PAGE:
Wolfman focused the balance of his remarks on preemption, and the reasons he believes congressional preemption of state tort-law remedies is bad public policy. As an initial matter, Wolfman rejected the idea that there is a problem when federal regulatory measures and state tort law overlap, and noted that the Supreme Court has been anything but consistent in its handling of this issue. He challenged the idea that state tort law is equivalent to positive regulation, thereby challenging the idea that federal regulatory standards necessarily conflict with state tort law judgments concerning similar issues. While Congress has considered substantial tort reform, Wolfman rejected the idea that Congress was engaged in implicit tort reform when it enacted various federal regulatory statutes.
Wolfman focused the balance of his remarks on preemption, and the reasons he believes congressional preemption of state tort-law remedies is bad public policy. As an initial matter, Wolfman rejected the idea that there is a problem when federal regulatory measures and state tort law overlap, and noted that the Supreme Court has been anything but consistent in its handling of this issue. He challenged the idea that state tort law is equivalent to positive regulation, and the idea that federal regulatory standards necessarily conflict with state tort law judgments concerning similar issues. While Congress has considered substantial tort reform, Wolfman rejected the idea that Congress was engaged in implicit tort reform when it enacted various federal regulatory statutes. Among other things, he argued that regulatory agencies and the tort system operate in very different ways. Regulatory agencies can impose ex ante restrictions, require information disclosure, and demand immediate corporate responses to emergencies (such as the need to recall contaminated or dangerous products). To the extent that the tort system has a regulatory effect, Wolfman argued, it does so only after many lawsuits and court judgments.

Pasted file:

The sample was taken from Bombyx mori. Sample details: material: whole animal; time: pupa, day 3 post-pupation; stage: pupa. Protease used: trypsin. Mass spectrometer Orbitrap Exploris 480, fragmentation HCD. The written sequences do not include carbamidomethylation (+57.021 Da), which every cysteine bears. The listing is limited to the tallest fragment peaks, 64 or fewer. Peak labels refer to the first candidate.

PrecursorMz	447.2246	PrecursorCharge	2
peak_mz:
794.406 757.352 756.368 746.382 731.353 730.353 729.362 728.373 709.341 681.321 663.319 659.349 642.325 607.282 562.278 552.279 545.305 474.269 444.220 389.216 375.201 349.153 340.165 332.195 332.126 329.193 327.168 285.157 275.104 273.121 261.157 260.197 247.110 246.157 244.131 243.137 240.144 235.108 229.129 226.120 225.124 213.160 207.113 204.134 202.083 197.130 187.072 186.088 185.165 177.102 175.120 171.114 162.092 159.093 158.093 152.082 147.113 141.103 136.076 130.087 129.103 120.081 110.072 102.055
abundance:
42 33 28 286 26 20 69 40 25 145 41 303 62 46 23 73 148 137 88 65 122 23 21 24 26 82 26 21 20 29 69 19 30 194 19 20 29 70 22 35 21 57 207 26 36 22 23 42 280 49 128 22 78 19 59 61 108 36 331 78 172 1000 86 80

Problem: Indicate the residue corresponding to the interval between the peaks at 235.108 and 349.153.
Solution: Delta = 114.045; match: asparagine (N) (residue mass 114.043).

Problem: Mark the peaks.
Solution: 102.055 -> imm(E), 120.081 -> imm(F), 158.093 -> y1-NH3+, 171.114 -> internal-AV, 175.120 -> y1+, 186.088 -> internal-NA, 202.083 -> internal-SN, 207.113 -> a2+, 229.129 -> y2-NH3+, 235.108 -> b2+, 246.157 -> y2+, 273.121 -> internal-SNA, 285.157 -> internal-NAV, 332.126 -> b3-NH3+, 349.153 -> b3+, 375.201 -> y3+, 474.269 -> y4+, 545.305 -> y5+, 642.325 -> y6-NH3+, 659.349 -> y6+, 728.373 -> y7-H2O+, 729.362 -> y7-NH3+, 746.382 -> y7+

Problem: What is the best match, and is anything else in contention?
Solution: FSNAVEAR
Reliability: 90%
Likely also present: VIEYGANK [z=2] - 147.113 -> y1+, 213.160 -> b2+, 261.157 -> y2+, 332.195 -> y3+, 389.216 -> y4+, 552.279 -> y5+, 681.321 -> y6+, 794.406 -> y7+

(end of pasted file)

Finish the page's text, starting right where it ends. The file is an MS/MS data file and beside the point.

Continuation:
While the tort system and regulatory system may overlap and interact, Wolfman argued the tort system is not a substitute for regulation, nor should the existence of regulation preclude recovery by injured consumers. Indeed, it may be socially optimal for the regulatory system to allow useful products to remain on the market, while still using the tort system to compensate those injured by such products. While the tort system will exert some regulatory pressure, this is a good thing Wolfman argued, noting many products that escaped regulation from a “broken” system, and were later subject to product liability suits. In sum, Wolfman argued that state tort law cannot replace, and should not be displaced by, federal regulation, particularly when Congress has not explicitly expressed its intent to preempt state tort law.
Sri Srinivasan echoed the prior panelists concerns about reaching premature conclusions about the Roberts Court. That said, he offered some perspective on the Chamber of Commerce’s win-loss rates. While acknowledging that the Chamber of Commerce’s participation in a case is a useful proxy for business interest in a case, it is not a perfect proxy. With that qualification, he noted that the Chamber has won approximately two-thirds of the cases in which it has participated as an amicus in the Robets Court. Yet, he noted, the Court appears to be more “pro-government” than “pro-business.”
Looking at which 26 cases during the Roberts Court in which both the federal government (through the Solicitor General’s office) and the Chamber participated as amici, the Chamber does not appear to have all that great of an influence on the Court's decision-making. In the 15 of the 26 cases in which the Chamber and the SG were on the same side, the Chamber won all 15 cases. In the 11 of the 26 in which the Chamber and the SG disagreed, however, the government won and the Chamber lost. Of potential significance, most of these cases (9 of 11) involved employment or ERISA issues. This data would suggest that the SG’s office is more influential than the Chamber, at least in cases where the SG participated as an amicus. [Note: What this data excludes, however, are cases involving direct challenges to government decisions, such as challenges to regulatory agencies.]
The apparent influence of the SG’s office could be particularly important going forward Srinivasan suggested, as many would expect the SG’s office under President Obama to be less hospitable to business interests than has been the SG’s office during the Bush Administration. If so, this would help illuminate the extent to which the Roberts Court has, in fact, been “pro-business.”